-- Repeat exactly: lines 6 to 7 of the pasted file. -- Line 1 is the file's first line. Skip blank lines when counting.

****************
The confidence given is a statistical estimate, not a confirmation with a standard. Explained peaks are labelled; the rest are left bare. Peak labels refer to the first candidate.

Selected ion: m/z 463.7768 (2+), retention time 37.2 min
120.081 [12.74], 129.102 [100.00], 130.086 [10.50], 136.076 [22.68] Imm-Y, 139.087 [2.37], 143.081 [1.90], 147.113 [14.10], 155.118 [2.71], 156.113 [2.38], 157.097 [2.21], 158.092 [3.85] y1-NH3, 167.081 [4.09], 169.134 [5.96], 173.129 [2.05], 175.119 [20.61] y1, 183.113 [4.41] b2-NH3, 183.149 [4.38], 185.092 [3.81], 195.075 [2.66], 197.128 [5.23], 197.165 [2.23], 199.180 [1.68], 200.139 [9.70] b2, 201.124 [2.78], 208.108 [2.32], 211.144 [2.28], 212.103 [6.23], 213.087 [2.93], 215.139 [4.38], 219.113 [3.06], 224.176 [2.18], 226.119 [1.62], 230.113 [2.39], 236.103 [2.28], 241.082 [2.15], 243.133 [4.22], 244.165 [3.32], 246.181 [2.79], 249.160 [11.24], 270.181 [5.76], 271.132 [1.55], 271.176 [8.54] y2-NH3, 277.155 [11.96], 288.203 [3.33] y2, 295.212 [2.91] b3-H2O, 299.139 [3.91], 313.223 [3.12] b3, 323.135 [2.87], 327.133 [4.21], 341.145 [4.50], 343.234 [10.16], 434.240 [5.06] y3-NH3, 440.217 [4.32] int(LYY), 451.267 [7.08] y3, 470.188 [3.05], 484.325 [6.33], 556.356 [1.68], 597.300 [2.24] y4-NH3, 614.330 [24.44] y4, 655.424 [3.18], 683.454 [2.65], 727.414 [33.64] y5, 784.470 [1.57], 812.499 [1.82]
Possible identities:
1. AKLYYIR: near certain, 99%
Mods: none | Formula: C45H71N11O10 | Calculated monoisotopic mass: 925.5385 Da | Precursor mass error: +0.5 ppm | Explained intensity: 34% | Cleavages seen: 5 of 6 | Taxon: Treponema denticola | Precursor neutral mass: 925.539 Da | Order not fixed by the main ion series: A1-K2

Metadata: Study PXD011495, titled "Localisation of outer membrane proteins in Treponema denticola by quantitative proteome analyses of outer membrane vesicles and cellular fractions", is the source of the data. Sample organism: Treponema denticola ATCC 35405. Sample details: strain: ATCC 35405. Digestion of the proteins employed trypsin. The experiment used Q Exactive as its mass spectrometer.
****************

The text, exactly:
Mods: none | Formula: C45H71N11O10 | Calculated monoisotopic mass: 925.5385 Da | Precursor mass error: +0.5 ppm | Explained intensity: 34% | Cleavages seen: 5 of 6 | Taxon: Treponema denticola | Precursor neutral mass: 925.539 Da | Order not fixed by the main ion series: A1-K2

Metadata: Study PXD011495, titled "Localisation of outer membrane proteins in Treponema denticola by quantitative proteome analyses of outer membrane vesicles and cellular fractions", is the source of the data. Sample organism: Treponema denticola ATCC 35405. Sample details: strain: ATCC 35405. Digestion of the proteins employed trypsin. The experiment used Q Exactive as its mass spectrometer.